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  Asked By: Tara    Date: Jun 06    Category: Sharepoint    Views: 1867

What I want:
When someone goes to a given Document Library (this one is called
"NatureLink") and clicks on New Document, I want two links to show up
of the basic page.

I have the default document type for the library to be a "Basic Page."
I see where SPS goes to the _basicpage.htm and it in turn looks at
/_layouts/1033/bpcfNL.aspx. Is it impossible to make a basic page with
what I want and force it as the default.aspx for that library?

I tired saving what I wanted on a blank page (save the links) as a
dwt. But I don't see how I would get it to look for that.

I am doing this from a Document Library in a Sub Area of SPS. It may
be that it's easier to try this from a WSS site...?



8 Answers Found

Answer #1    Answered By: Christop Mcfadden     Answered On: Jun 06

First DWTs are not recommended.

Second, calling a custom bpcf page  should be done from a custom list definition.

Third, SPS 2003 is an odd bird abandoned in the next release. IMHO, everything
is unnecessarily over complicated by SPS 2003. OK, that is an overstatement but
the sentiment is true. Remember, stick to the intended purpose of SPS 2003 (that
is to provide browse and search services and little more) and moving to the next
version will be far less painful.

Answer #2    Answered By: Victoria Bell     Answered On: Jun 06

Well we are just about to implement 2003. In fact some
Mindsharpies are coming up to do some training in less than 2 weeks.
As a gov't body it will likely be some time before we will be able to
move to 2007. (for example they just finally felt like XP Service Pack
2 was "stable enough" about two months ago). I'll keep that in mind.

Answer #3    Answered By: Cassidy Sharpe     Answered On: Jun 06

I understand how governments can sometimes be slow to adopt. Still, SPS
is only intended to provide browse and search facilities. Everything
else should, IMHO, be done in WSS.

Answer #4    Answered By: Linda Mason     Answered On: Jun 06

I’m new to sharepoint – when you say “Everything
else should, IMHO, be done in WSS.” you mean create all major team sites in wss  and link them to the portal (I’m guessing)

Whats the difference between that and creating a site  in SPS and why wouldn’t you go that route ?

Like I say, I’m interested and new at this and haven’t really understood the different between a site created in portal and a site created at the wss level.

Answer #5    Answered By: Hans Weiss     Answered On: Jun 06

site  (SPWeb) created in SPS from the Sites Area _IS_ a WSS site
(SPWeb). No problem there.

An Area (SPArea - AKA Sub Area for no good reason) created in SPS is a
specialized WSS site (SPWeb) adorned with SPS proprietary attributes or
metadata and some unique Web Parts. The primary purpose of an Area is to
house Listings (another SPS-only thing). Listings are just links  with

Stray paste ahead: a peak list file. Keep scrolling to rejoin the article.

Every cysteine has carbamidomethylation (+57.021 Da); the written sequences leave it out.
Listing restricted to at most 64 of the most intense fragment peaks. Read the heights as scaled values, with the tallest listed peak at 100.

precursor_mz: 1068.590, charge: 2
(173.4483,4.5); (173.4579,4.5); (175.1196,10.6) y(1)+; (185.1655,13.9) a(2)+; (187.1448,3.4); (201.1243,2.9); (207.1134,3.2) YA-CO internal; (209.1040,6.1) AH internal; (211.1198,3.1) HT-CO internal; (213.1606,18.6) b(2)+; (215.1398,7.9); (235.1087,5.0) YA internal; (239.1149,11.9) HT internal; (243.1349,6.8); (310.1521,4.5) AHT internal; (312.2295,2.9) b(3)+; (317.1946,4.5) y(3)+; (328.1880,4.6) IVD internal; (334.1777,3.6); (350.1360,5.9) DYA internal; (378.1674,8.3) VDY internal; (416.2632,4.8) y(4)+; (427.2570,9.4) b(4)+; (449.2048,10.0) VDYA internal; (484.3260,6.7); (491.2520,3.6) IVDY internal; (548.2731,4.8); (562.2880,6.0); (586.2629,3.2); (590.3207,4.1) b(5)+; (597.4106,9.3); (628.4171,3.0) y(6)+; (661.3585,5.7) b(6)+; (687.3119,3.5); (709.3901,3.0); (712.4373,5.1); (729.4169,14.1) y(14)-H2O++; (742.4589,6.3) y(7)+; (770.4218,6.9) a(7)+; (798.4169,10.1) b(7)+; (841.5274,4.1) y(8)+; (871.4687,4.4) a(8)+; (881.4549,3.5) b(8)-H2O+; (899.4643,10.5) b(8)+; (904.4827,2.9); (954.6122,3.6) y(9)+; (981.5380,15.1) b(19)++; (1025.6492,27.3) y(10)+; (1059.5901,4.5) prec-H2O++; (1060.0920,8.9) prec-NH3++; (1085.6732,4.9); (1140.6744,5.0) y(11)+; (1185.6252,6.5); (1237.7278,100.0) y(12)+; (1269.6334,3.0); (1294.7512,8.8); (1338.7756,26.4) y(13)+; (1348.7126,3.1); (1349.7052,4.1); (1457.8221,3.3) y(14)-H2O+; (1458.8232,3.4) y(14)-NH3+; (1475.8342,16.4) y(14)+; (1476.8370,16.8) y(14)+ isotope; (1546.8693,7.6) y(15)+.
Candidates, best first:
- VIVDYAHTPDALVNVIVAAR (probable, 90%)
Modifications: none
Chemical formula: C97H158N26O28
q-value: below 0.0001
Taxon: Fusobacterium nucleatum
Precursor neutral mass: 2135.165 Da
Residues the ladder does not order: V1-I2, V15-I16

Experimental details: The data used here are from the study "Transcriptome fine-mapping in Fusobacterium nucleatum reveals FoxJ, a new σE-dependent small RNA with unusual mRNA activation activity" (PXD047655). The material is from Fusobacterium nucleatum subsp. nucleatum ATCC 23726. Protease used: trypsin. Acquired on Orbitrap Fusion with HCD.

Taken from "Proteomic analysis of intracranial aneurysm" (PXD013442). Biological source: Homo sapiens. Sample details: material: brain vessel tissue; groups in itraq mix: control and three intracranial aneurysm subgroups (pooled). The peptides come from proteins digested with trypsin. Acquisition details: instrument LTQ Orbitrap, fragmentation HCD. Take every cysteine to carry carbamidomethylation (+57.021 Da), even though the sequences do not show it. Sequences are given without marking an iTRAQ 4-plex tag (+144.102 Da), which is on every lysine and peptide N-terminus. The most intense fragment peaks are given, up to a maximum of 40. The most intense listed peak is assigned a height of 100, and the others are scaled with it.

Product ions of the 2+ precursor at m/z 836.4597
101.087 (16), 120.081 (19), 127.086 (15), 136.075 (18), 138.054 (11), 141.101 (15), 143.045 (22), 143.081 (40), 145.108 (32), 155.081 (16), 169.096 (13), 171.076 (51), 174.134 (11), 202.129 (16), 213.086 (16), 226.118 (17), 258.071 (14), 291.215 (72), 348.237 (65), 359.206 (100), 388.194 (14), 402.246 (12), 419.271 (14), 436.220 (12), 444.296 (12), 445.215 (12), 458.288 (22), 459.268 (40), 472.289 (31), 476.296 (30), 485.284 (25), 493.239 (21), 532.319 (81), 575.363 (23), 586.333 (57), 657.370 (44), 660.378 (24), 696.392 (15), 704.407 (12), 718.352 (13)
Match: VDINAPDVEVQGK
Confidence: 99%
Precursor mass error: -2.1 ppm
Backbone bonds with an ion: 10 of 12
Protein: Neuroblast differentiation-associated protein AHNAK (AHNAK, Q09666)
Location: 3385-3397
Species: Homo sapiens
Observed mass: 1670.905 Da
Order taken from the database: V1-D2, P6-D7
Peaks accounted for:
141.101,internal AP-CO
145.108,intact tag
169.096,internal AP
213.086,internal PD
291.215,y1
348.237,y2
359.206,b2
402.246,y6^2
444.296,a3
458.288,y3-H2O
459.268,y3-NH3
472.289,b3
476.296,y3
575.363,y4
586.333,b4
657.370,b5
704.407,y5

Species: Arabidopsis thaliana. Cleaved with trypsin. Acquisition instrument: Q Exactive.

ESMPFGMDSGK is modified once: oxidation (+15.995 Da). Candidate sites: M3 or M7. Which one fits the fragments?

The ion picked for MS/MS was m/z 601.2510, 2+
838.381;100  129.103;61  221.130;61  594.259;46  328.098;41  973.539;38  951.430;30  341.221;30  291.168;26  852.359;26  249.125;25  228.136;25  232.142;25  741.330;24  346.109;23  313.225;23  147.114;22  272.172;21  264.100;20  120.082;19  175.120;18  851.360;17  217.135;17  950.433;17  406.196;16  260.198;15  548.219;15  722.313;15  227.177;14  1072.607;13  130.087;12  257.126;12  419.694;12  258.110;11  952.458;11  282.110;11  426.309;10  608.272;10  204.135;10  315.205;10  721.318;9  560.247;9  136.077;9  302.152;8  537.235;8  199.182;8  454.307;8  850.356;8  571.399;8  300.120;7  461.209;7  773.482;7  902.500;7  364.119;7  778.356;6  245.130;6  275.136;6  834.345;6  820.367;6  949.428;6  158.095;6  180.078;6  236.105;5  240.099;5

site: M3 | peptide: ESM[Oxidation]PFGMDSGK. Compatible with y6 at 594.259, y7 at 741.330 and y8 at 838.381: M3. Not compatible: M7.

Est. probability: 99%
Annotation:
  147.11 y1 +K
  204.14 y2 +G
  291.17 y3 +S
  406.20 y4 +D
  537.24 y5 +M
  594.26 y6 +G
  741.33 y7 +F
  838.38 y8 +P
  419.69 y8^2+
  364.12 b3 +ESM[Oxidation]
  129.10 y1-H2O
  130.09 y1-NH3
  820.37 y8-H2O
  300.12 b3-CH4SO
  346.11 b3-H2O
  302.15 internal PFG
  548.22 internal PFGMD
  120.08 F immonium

some extra metadata (image, expire date, optional HTML, etc.)

Each Area is a unique site definition. Areas use a different security
model than sites (SPWebs). Areas can reflect a different hierarchical
position in the navigation than their physical location. All Areas after
the first 20 are created in Bucket Webs (C1, C2, C3... C19, C0). When
each bucket has 20 Areas a new set of buckets will be created under C1
(C1/C1, C1/C2, C1/C3, etc.). Bucket Webs are gone in MOSS 2007.

The purpose of an SPS Portal is to provide a centralized place where
people in a given enterprise can come and find corporate news
(potentially filtered by audience), can discover where information they
didn't know existed can be found by browsing a taxonomy, can locate
typically top-level sites (SPWebs) in a phone book of sites (called the
Sites Area), and can search for federated, security trimmed, information
that can reside at any URL accessible location within your company
(including databases, file system, and Exchange).

All collaboration should be done in a site (SPWeb). I would create as
few Areas as you can and still accomplish the goals of an SPS Portal
within your enterprise.

I could go on and on and on about this topic. If you ask a specific
question I will try to address that specific "Area" (pun intended).

Answer #6    Answered By: Alison West     Answered On: Jun 06

Its just that the courses I’ve been on seem to hint that an sps  site is different from a wss  site and I’ve never seen why – probably because as you say, they’re not actually different !

Answer #7    Answered By: Freddy Heath     Answered On: Jun 06

Unfortunately, many people don't realize that a site, sub site, web, sub
web, workspace, area, sub area, etc. are all implemented as SPWeb
objects by WSS v2:

Answer #8    Answered By: Joanna Dixon     Answered On: Jun 06

We are planning on using the SPS Sub Areas as
sort of the public zones that the customers of each dept utilize to ge
t the common items/services those depts provide. The WSS sites are to
used by the actual employees of the depts to collaborate and
"do-the-work." Or that is our 'philosophy' thus far.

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